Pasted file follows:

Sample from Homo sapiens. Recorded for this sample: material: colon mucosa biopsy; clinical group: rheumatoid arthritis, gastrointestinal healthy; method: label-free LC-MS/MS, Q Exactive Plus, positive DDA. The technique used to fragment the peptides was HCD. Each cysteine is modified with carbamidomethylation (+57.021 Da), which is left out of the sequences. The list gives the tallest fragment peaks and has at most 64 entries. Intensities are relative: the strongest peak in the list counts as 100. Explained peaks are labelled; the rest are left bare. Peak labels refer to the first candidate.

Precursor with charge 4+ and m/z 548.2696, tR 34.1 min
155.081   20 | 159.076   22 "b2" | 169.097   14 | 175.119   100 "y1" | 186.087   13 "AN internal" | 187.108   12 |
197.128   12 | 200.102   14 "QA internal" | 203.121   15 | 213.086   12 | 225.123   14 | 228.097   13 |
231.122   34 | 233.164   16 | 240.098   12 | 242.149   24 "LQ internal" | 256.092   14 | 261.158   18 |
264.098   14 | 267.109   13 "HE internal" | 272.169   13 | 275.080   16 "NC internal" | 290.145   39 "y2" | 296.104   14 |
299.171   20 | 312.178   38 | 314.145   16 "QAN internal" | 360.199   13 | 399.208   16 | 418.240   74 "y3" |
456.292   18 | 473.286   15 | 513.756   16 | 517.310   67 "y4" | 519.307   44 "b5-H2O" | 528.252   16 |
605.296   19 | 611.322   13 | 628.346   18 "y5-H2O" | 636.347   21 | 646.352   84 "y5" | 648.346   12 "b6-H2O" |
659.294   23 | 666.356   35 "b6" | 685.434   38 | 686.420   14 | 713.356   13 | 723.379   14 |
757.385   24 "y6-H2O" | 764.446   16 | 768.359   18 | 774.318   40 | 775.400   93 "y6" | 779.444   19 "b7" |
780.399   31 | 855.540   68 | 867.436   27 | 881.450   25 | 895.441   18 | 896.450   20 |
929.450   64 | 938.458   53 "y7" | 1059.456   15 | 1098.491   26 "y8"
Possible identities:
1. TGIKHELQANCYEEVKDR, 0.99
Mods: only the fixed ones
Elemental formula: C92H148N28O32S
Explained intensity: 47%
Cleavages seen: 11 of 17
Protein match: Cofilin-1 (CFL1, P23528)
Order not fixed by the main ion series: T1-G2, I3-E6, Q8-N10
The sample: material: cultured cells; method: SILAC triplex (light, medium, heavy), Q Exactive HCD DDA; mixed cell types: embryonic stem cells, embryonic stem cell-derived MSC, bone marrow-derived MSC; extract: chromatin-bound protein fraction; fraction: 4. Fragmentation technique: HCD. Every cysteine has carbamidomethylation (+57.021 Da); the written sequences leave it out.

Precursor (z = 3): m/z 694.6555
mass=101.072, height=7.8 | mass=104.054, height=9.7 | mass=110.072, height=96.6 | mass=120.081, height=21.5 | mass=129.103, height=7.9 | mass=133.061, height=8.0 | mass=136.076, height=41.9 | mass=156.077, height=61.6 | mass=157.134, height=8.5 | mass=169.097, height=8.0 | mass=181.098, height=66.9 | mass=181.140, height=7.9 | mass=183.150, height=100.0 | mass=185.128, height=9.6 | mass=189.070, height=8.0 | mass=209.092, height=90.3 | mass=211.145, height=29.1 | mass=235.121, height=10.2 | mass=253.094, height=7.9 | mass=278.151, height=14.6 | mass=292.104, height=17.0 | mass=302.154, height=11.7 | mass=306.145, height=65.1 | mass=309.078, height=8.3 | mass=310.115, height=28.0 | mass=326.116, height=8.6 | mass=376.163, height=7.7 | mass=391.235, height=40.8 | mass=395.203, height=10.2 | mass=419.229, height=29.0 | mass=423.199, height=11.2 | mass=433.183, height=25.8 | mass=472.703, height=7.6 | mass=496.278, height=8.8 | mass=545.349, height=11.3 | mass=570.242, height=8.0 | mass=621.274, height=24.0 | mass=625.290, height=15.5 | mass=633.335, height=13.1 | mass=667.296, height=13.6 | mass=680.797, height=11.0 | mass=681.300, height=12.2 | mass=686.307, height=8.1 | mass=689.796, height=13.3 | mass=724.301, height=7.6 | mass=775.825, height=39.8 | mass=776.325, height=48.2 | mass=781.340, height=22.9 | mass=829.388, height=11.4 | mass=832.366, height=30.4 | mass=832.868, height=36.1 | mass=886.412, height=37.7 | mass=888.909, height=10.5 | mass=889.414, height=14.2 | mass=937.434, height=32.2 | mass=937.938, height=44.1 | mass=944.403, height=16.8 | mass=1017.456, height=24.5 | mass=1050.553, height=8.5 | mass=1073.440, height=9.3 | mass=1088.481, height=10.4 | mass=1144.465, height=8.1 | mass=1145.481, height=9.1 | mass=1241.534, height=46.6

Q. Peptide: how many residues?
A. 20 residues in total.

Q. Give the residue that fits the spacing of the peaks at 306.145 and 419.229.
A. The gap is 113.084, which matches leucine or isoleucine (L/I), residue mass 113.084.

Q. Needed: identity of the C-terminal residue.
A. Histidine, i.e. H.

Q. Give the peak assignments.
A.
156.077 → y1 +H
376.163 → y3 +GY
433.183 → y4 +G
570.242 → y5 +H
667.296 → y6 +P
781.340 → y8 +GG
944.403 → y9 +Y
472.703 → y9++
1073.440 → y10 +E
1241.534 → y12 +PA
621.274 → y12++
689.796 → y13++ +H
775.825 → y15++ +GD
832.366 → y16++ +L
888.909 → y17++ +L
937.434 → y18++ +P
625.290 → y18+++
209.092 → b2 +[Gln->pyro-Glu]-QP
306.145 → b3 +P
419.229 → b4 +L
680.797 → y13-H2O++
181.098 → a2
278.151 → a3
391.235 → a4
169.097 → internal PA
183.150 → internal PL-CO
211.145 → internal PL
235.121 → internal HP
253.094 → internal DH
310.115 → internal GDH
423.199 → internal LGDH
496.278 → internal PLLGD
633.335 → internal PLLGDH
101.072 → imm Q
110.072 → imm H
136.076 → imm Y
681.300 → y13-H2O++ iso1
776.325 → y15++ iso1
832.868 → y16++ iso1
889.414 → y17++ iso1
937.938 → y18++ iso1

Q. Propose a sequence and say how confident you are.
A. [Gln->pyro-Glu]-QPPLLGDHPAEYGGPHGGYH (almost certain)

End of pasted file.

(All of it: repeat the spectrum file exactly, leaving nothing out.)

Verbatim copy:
Sample from Homo sapiens. Recorded for this sample: material: colon mucosa biopsy; clinical group: rheumatoid arthritis, gastrointestinal healthy; method: label-free LC-MS/MS, Q Exactive Plus, positive DDA. The technique used to fragment the peptides was HCD. Each cysteine is modified with carbamidomethylation (+57.021 Da), which is left out of the sequences. The list gives the tallest fragment peaks and has at most 64 entries. Intensities are relative: the strongest peak in the list counts as 100. Explained peaks are labelled; the rest are left bare. Peak labels refer to the first candidate.

Precursor with charge 4+ and m/z 548.2696, tR 34.1 min
155.081   20 | 159.076   22 "b2" | 169.097   14 | 175.119   100 "y1" | 186.087   13 "AN internal" | 187.108   12 |
197.128   12 | 200.102   14 "QA internal" | 203.121   15 | 213.086   12 | 225.123   14 | 228.097   13 |
231.122   34 | 233.164   16 | 240.098   12 | 242.149   24 "LQ internal" | 256.092   14 | 261.158   18 |
264.098   14 | 267.109   13 "HE internal" | 272.169   13 | 275.080   16 "NC internal" | 290.145   39 "y2" | 296.104   14 |
299.171   20 | 312.178   38 | 314.145   16 "QAN internal" | 360.199   13 | 399.208   16 | 418.240   74 "y3" |
456.292   18 | 473.286   15 | 513.756   16 | 517.310   67 "y4" | 519.307   44 "b5-H2O" | 528.252   16 |
605.296   19 | 611.322   13 | 628.346   18 "y5-H2O" | 636.347   21 | 646.352   84 "y5" | 648.346   12 "b6-H2O" |
659.294   23 | 666.356   35 "b6" | 685.434   38 | 686.420   14 | 713.356   13 | 723.379   14 |
757.385   24 "y6-H2O" | 764.446   16 | 768.359   18 | 774.318   40 | 775.400   93 "y6" | 779.444   19 "b7" |
780.399   31 | 855.540   68 | 867.436   27 | 881.450   25 | 895.441   18 | 896.450   20 |
929.450   64 | 938.458   53 "y7" | 1059.456   15 | 1098.491   26 "y8"
Possible identities:
1. TGIKHELQANCYEEVKDR, 0.99
Mods: only the fixed ones
Elemental formula: C92H148N28O32S
Explained intensity: 47%
Cleavages seen: 11 of 17
Protein match: Cofilin-1 (CFL1, P23528)
Order not fixed by the main ion series: T1-G2, I3-E6, Q8-N10
The sample: material: cultured cells; method: SILAC triplex (light, medium, heavy), Q Exactive HCD DDA; mixed cell types: embryonic stem cells, embryonic stem cell-derived MSC, bone marrow-derived MSC; extract: chromatin-bound protein fraction; fraction: 4. Fragmentation technique: HCD. Every cysteine has carbamidomethylation (+57.021 Da); the written sequences leave it out.

Precursor (z = 3): m/z 694.6555
mass=101.072, height=7.8 | mass=104.054, height=9.7 | mass=110.072, height=96.6 | mass=120.081, height=21.5 | mass=129.103, height=7.9 | mass=133.061, height=8.0 | mass=136.076, height=41.9 | mass=156.077, height=61.6 | mass=157.134, height=8.5 | mass=169.097, height=8.0 | mass=181.098, height=66.9 | mass=181.140, height=7.9 | mass=183.150, height=100.0 | mass=185.128, height=9.6 | mass=189.070, height=8.0 | mass=209.092, height=90.3 | mass=211.145, height=29.1 | mass=235.121, height=10.2 | mass=253.094, height=7.9 | mass=278.151, height=14.6 | mass=292.104, height=17.0 | mass=302.154, height=11.7 | mass=306.145, height=65.1 | mass=309.078, height=8.3 | mass=310.115, height=28.0 | mass=326.116, height=8.6 | mass=376.163, height=7.7 | mass=391.235, height=40.8 | mass=395.203, height=10.2 | mass=419.229, height=29.0 | mass=423.199, height=11.2 | mass=433.183, height=25.8 | mass=472.703, height=7.6 | mass=496.278, height=8.8 | mass=545.349, height=11.3 | mass=570.242, height=8.0 | mass=621.274, height=24.0 | mass=625.290, height=15.5 | mass=633.335, height=13.1 | mass=667.296, height=13.6 | mass=680.797, height=11.0 | mass=681.300, height=12.2 | mass=686.307, height=8.1 | mass=689.796, height=13.3 | mass=724.301, height=7.6 | mass=775.825, height=39.8 | mass=776.325, height=48.2 | mass=781.340, height=22.9 | mass=829.388, height=11.4 | mass=832.366, height=30.4 | mass=832.868, height=36.1 | mass=886.412, height=37.7 | mass=888.909, height=10.5 | mass=889.414, height=14.2 | mass=937.434, height=32.2 | mass=937.938, height=44.1 | mass=944.403, height=16.8 | mass=1017.456, height=24.5 | mass=1050.553, height=8.5 | mass=1073.440, height=9.3 | mass=1088.481, height=10.4 | mass=1144.465, height=8.1 | mass=1145.481, height=9.1 | mass=1241.534, height=46.6

Q. Peptide: how many residues?
A. 20 residues in total.

Q. Give the residue that fits the spacing of the peaks at 306.145 and 419.229.
A. The gap is 113.084, which matches leucine or isoleucine (L/I), residue mass 113.084.

Q. Needed: identity of the C-terminal residue.
A. Histidine, i.e. H.

Q. Give the peak assignments.
A.
156.077 → y1 +H
376.163 → y3 +GY
433.183 → y4 +G
570.242 → y5 +H
667.296 → y6 +P
781.340 → y8 +GG
944.403 → y9 +Y
472.703 → y9++
1073.440 → y10 +E
1241.534 → y12 +PA
621.274 → y12++
689.796 → y13++ +H
775.825 → y15++ +GD
832.366 → y16++ +L
888.909 → y17++ +L
937.434 → y18++ +P
625.290 → y18+++
209.092 → b2 +[Gln->pyro-Glu]-QP
306.145 → b3 +P
419.229 → b4 +L
680.797 → y13-H2O++
181.098 → a2
278.151 → a3
391.235 → a4
169.097 → internal PA
183.150 → internal PL-CO
211.145 → internal PL
235.121 → internal HP
253.094 → internal DH
310.115 → internal GDH
423.199 → internal LGDH
496.278 → internal PLLGD
633.335 → internal PLLGDH
101.072 → imm Q
110.072 → imm H
136.076 → imm Y
681.300 → y13-H2O++ iso1
776.325 → y15++ iso1
832.868 → y16++ iso1
889.414 → y17++ iso1
937.938 → y18++ iso1

Q. Propose a sequence and say how confident you are.
A. [Gln->pyro-Glu]-QPPLLGDHPAEYGGPHGGYH (almost certain)